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Independent lung ventilation (ILV) was first used in thoracic surgery and the intubation devices were developed for this purpose. Gale and Waters first reported ILV in 1931, by passing a single-lumen endobronchial tube into the main bronchus of the dependent nonoperative lung for ventilation and exclusion of purulent secretion (if present) from the operative lung. In 1936, Magill1 reported endobronchial placement of a suction catheter with a balloon to occlude the operative bronchus and tracheal placement of an ETT to ventilate the nonoperative lung. In 1947, Moody2 encased the endobronchial balloon with metal studs to reduce the risk of balloon dislodgment.

The first double-lumen tube (DLT), enabling independent ventilation of both lungs, was reported by Carlens3 in 1949. Thus, tube was similar to current left DLTs, but had a rubber “hook” to engage the carina for accurate placement. Although a major advance, this tube caused trauma and was unsuitable for left pneumonectomy. The first right DLT, which did not occlude the right upper lobe bronchus, was not reported until 1960 by White.4 In 1962, Robertshaw5 reported right and left DLTs, which served as the prototype of today’s DLTs. Current DLTs have replaced red rubber with polyvinyl chloride (PVC) to reduce mucosal injury and improve malleability and airflow (Fig. 25-1).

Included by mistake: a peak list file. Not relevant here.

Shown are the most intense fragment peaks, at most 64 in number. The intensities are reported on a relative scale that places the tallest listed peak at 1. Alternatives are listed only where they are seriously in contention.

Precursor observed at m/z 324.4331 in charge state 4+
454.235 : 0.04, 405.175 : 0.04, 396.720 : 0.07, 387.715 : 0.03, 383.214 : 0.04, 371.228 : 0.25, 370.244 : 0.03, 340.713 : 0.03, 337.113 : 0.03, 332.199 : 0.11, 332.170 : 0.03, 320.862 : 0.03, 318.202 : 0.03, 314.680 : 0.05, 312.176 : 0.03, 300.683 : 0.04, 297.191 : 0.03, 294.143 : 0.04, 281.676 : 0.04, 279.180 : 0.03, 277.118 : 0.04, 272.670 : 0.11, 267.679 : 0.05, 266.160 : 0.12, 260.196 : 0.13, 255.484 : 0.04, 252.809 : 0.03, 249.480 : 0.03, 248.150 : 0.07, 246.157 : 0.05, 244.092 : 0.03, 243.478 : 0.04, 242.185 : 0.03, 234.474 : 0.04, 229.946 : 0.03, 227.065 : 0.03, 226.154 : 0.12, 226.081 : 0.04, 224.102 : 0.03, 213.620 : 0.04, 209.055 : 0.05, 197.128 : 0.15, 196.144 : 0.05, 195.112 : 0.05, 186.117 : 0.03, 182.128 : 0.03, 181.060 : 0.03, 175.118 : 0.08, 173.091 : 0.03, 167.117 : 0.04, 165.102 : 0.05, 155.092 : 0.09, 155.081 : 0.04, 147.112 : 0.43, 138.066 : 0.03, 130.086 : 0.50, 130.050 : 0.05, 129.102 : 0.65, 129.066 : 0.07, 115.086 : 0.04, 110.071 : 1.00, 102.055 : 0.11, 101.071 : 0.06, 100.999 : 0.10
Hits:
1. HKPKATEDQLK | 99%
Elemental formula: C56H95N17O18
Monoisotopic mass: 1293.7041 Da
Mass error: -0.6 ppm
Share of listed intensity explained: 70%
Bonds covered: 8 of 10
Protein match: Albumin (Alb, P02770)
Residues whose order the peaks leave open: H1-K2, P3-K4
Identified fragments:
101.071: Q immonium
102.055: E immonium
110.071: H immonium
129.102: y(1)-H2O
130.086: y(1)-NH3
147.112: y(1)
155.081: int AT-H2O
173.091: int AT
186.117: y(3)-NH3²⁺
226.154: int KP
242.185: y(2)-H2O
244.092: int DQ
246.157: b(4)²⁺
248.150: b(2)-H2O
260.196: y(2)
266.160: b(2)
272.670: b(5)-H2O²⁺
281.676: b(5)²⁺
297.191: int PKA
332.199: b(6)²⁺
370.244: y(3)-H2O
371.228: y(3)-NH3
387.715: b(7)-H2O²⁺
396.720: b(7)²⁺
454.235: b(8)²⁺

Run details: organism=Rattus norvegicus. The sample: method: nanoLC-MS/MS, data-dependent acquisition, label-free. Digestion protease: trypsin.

Figure 25-1

(A) Right and (B) left polyvinyl chloride (PVC) (Mallinckrodt) double-lumen tubes (DLT) shown against a schematic of the trachea and major airways.

For many years, DLTs and ILV were used entirely for thoracic surgery.2,5,6 In 1976, Glass and Trew7,8 and their coworkers reported ILV for nonsurgical purposes: respiratory insufficiency from unilateral lung disease. Since then, application of ILV has broadened to a wide range of conditions (Table 25-1) employing a variety of techniques. Institutions specializing in conditions commonly requiring ILV (such as single lung transplantation or alveolar proteinosis), ILV may be used in approximately 0.5% of all mechanically ventilated patients.9,10 Although most intensive care units use ILV in fewer than one in 1000 patients requiring mechanical ventilation, it can be a lifesaving measure in specific conditions, making maintenance of suitable equipment and knowledge of its use required.

Table 25-1: Polyvinyl Chloride Double-Lumen Tubes: Choice of Size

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